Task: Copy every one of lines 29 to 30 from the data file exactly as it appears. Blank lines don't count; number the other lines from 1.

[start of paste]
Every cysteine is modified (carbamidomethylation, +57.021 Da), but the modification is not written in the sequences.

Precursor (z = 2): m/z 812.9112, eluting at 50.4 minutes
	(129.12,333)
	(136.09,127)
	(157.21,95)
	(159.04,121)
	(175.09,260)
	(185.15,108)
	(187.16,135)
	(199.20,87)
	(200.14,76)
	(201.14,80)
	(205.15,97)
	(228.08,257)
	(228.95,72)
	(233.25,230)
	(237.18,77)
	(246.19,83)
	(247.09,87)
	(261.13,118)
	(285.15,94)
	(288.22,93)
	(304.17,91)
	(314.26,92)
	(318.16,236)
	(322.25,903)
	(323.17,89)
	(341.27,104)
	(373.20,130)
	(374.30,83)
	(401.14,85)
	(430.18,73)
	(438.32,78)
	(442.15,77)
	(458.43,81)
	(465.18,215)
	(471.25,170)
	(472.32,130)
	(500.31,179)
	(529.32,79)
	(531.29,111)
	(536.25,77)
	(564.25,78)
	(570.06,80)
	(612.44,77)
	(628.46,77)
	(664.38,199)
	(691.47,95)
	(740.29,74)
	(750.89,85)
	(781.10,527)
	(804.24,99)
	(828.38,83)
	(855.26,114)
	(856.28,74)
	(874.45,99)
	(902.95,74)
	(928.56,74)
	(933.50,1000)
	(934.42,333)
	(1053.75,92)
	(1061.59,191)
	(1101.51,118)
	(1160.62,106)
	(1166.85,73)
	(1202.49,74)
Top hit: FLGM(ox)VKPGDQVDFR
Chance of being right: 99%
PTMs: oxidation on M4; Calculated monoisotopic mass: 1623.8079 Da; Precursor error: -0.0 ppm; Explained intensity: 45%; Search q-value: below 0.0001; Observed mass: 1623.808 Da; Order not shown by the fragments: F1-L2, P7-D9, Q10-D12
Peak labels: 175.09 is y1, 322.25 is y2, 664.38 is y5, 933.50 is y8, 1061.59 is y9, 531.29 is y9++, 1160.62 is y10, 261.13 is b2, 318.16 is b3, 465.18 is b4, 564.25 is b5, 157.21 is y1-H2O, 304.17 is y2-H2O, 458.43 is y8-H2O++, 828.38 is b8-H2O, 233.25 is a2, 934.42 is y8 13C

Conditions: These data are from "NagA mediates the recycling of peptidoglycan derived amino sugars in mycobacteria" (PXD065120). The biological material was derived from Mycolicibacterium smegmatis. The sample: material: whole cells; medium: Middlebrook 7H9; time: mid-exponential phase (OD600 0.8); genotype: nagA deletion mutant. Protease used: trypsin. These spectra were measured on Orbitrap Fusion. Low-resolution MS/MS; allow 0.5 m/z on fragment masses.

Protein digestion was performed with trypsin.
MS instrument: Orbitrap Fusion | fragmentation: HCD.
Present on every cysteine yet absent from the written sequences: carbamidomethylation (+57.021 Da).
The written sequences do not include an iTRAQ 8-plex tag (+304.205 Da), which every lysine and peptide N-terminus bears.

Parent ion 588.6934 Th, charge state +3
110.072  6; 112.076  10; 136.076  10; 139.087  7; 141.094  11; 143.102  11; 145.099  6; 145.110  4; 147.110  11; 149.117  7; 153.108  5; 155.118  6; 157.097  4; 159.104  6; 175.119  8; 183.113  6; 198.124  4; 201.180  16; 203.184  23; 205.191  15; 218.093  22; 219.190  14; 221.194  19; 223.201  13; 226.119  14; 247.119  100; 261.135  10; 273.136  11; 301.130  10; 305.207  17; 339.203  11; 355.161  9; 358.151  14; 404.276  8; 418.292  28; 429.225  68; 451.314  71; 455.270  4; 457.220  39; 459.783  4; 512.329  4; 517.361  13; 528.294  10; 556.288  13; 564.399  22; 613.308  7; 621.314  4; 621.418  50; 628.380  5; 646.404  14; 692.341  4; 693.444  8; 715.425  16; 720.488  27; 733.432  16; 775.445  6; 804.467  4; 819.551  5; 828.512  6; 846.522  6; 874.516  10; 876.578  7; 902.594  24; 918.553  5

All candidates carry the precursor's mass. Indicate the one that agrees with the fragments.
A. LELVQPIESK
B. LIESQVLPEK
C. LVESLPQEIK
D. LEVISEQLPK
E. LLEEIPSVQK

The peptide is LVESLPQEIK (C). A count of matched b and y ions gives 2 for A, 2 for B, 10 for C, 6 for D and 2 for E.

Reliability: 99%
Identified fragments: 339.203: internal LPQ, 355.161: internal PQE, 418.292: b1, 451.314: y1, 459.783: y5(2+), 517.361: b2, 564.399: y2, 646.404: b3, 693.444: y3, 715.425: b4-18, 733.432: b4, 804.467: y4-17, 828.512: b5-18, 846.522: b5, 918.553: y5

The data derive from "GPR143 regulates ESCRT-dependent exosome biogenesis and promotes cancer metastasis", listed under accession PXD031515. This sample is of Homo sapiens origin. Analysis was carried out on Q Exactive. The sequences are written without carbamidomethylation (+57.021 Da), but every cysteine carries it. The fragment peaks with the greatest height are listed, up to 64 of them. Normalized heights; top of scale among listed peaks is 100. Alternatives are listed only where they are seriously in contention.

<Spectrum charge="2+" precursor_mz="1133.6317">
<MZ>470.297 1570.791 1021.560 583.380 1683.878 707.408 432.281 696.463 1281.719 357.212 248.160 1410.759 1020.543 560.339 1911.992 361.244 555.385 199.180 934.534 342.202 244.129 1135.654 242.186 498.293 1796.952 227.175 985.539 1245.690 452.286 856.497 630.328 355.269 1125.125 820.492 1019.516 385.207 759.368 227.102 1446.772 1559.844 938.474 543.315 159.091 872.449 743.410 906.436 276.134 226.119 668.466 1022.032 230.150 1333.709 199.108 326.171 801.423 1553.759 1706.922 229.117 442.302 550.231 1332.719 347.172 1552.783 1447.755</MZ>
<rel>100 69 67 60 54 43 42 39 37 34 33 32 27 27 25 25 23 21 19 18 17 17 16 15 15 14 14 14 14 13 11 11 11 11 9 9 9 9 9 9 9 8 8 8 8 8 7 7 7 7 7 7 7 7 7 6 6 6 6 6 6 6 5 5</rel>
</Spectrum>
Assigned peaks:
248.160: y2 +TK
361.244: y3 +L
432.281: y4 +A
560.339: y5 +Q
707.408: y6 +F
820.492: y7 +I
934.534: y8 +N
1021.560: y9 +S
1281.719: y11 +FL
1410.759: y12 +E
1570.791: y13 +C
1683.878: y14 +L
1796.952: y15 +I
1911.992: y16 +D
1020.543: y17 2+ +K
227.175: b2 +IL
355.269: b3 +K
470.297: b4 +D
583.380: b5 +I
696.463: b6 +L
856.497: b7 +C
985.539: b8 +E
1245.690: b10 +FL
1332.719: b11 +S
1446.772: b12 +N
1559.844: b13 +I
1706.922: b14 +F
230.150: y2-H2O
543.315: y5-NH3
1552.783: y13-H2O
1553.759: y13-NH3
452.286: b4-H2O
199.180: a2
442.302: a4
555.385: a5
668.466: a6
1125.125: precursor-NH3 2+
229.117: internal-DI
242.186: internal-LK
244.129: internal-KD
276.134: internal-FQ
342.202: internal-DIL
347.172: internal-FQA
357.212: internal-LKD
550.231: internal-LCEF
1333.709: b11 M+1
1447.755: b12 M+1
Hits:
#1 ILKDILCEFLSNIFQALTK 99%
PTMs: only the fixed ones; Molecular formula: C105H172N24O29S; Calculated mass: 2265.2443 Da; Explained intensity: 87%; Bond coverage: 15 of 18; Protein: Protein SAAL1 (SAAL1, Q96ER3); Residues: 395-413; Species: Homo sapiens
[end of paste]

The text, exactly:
	(373.20,130)
	(374.30,83)